The resistance songs or protest songs, considered after the April 1974 revolution as intervention songs, are made up of poems and songs denouncing a present of repression and arise as a struggle for a better world.
With no commercial purpose, often resorting to ballads and accompanied by the viola or guitar, they have a universalist message, free of any social constraint.
If we look at the great revolutions, there were always writers, musicians, painters and sculptors, in their genesis, provoking awareness to accept change. Fernando Namora, in Sentados na Relva states that “Art was our vehicle of protest; it was imperative that the novels and poems we wrote were the voice of those men whose scream was not heard, were the record of an iniquitous reality that urged report and rescue.”
At the base of the resistance songs, there were, many times, poems that expressed the feeling of an oppressed people, with the hope of freedom. In some countries, they are, above all, a protest song by pacifist and anti-war movements.
In the great challenges throughout the 20th century, artists were equally involved. Poets like Rimbaud, playwrights like Bertold Brecht or Sttau Monteiro, and country-inspired composers and performers like Woody Guthrie marked a generation that made art its fight.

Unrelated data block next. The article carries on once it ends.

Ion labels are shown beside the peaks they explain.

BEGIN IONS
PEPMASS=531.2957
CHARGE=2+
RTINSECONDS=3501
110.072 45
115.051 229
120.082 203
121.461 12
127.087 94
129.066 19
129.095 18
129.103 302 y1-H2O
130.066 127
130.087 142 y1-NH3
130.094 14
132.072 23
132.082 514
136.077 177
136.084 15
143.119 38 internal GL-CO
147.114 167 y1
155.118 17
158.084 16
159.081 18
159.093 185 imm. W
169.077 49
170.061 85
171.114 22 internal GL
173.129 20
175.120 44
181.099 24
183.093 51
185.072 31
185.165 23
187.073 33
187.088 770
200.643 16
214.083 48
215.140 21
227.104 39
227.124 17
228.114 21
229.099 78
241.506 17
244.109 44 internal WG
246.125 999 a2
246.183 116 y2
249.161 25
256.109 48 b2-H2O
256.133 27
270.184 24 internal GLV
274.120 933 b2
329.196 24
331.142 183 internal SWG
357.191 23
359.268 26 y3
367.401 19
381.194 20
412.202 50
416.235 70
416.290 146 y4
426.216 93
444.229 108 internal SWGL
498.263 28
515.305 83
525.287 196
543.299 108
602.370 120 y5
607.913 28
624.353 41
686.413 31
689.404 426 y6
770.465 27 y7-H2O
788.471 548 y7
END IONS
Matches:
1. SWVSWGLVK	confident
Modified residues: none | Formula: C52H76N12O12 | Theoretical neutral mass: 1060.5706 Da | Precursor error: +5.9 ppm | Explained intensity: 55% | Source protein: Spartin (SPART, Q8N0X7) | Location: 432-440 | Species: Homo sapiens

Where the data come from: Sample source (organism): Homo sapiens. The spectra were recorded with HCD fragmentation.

Many still remember American folk-rock with the same concerns that characterized rock’n’roll and pop. Just remember Joan Baez or Bob Dylan with their guitars and the ballads of Zeca Afonso or Adriano Correia de Oliveira.
In Portugal, resistance songs assume a social and political function since the beginning of the 60s, namely with the outbreak of the Colonial War in Angola, Mozambique and Guinea-Bissau. Many were the poets who found the exact word for that moment.
Even those who, apparently, did not denounce the regime, made songs where revolt is felt. Guitarist Carlos Paredes, for example, who considered music above all to be an act of love, often plays with friends, with singers like Adriano Correia de Oliveira (“Que Nunca Mais”, with texts by Manuel da Fonseca and arrangements by Fausto) and Carlos do Carmo (“Um Homem no País”, with lyrics by José Carlos Ary dos Santos), alongside poets such as Manuel Alegre (“É Quero Um País”) or encouraging and seeking to understand the sound experiences of younger musicians.
Due to the social conscience that art could form, many of these poets, composers and performers saw their records censored by the Estado Novo: Adriano Correia de Oliveira, José Afonso, Luís Cília, Manuel Freire, José Mário Branco, José Barata Moura, Sérgio Godinho, Carlos Alberto Moniz, Maria do Amparo, Teresa Paula Brito, Fausto, Carlos Paredes and many others.